Building Community, Feeding Change
For 40 years, The Stop has been a community hub providing a holistic range of programs that provide healthy food, foster social connections, build food skills, and promote civic engagement.
We believe that nutritious, culturally appropriate food is a human right.
The Stop uses good food to bring people together. We’ve connected thousands of low-income Torontonians to good food in spaces that are warm, dignified, and respectful. Whether it’s in our urban gardens, at a drop-in meal, at our food bank, or in the community advocacy office, The Stop is a place where everyone is welcomed with a seat at the table.
We run extensive emergency food access and social service programs at three locations in Toronto. Each program aims to address the effects of systemic poverty: food insecurity, social isolation, unequal access to land, and difficulty navigating health and government systems. We meet people where they are and help meet their needs.
Join us in building the stronger, more connected Toronto that we all deserve. Each one of our 270 volunteers play a vital role in every aspect of our work. Many volunteers have experience with the issues facing our community, such as unemployment, poverty, and homelessness. This creates a unique sense of community in a non-judgmental and empathetic environment.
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What Sets Us Apart
Our programs change lives. At The Stop, good nutritious food is a gateway to deeper connection. Most people walk through our doors for a meal, but once here, find their lives changed through the empowerment and belonging that arises from extended engagement in our kitchens, gardens, or through the mutual support of peer advocacy. The Stop is a place where community members can grow and feel supported where they are and as they and their circumstances change. We provide anything from prepared meals to perinatal support.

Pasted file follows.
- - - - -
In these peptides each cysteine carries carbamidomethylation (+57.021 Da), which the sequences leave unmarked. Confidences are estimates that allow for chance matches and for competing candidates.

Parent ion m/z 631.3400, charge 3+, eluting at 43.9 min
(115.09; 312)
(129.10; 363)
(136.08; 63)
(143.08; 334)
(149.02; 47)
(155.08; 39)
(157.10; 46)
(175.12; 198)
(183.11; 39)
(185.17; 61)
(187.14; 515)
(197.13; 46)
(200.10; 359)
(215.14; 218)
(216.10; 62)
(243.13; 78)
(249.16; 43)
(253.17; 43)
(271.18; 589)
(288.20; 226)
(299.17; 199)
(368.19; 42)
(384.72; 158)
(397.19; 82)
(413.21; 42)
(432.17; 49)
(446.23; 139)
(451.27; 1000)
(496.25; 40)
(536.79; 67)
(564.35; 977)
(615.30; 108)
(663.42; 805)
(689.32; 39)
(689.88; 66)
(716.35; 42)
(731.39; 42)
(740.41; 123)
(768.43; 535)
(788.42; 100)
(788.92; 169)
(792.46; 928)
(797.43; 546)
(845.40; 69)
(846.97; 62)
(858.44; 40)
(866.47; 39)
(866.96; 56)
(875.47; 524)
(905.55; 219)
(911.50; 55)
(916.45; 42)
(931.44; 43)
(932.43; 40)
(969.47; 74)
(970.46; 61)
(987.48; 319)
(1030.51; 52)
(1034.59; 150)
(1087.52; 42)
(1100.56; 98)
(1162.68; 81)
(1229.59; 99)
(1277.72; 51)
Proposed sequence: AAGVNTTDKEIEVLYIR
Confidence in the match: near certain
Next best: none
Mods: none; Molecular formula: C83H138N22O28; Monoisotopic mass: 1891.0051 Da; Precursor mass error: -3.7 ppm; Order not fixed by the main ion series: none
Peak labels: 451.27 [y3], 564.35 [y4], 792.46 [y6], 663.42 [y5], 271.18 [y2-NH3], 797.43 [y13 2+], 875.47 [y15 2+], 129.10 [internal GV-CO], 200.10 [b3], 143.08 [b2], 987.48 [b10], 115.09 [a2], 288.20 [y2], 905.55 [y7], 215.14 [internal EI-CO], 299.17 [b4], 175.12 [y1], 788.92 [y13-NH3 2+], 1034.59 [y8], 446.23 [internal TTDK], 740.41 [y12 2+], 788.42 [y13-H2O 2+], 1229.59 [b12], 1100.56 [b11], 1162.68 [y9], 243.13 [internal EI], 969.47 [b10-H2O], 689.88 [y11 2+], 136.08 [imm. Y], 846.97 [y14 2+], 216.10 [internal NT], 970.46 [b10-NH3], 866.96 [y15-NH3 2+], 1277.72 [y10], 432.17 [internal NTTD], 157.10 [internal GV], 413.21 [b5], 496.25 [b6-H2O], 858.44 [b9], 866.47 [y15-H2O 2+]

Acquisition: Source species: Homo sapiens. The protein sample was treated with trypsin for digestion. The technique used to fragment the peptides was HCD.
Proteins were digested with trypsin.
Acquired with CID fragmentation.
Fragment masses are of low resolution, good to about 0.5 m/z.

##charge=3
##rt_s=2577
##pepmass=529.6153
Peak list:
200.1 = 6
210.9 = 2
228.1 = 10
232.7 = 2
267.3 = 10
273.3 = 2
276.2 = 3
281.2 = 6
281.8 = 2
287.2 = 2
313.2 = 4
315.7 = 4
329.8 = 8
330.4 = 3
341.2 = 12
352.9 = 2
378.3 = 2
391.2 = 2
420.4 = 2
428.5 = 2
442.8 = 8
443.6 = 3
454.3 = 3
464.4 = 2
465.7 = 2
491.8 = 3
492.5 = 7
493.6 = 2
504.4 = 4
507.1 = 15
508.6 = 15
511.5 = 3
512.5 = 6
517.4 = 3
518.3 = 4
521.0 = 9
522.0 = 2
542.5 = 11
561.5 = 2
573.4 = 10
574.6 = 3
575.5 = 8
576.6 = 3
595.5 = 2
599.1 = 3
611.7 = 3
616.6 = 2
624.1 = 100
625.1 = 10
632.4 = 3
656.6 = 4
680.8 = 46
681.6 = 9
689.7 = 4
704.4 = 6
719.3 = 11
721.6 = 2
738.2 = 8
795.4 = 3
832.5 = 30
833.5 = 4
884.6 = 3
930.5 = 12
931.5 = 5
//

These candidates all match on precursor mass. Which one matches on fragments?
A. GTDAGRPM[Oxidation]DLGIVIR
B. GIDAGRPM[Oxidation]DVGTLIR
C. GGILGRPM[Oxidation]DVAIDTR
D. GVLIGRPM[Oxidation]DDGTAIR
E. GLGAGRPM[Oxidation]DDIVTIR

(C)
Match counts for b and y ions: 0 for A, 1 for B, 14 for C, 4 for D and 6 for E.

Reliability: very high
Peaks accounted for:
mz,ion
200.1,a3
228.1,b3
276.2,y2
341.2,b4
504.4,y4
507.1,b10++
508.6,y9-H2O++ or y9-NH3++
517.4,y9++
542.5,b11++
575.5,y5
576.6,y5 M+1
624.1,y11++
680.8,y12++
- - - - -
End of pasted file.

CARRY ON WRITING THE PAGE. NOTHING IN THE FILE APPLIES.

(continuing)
Our community work is not a charity model; we aim to empower our community members and build responsibility and care for one another. Our service users propose and shape new programs and our public policy priorities. In focusing outcomes around social connection and developing programming in response to the needs of our community, our model aims to address the effects and root causes of food security and marginalization.
Being a Peer Advocate has been a formative experience. I learned how to be an active and useful participant in my community. I take great pride in helping community members navigate obscure systems of aid, as well as providing services to folks who, like myself, may experience barriers elsewhere.
norhan, Community Action program participant
Average meals served each day to individuals and families
Of those surveyed feel like part of a community at The Stop
Of our food budget is spent on all local food/farms
Volunteers giving their time to help our community
Emergency Food Access
Our emergency food access programs include a food bank, two drop-in meal locations, community kitchens, and a good food market.
We work with our community to address their changing needs and run a peer-led community action program, a tax and ID clinic, and a program for new and expecting parents. We also work with our community to identify public policy priorities that would better their lives.
We run a seedling giveaway, a microgreens program, and multiple community gardens including our Indigenous Mashkikii;aki’ing (Medicine Earth) Medicine Wheel Garden.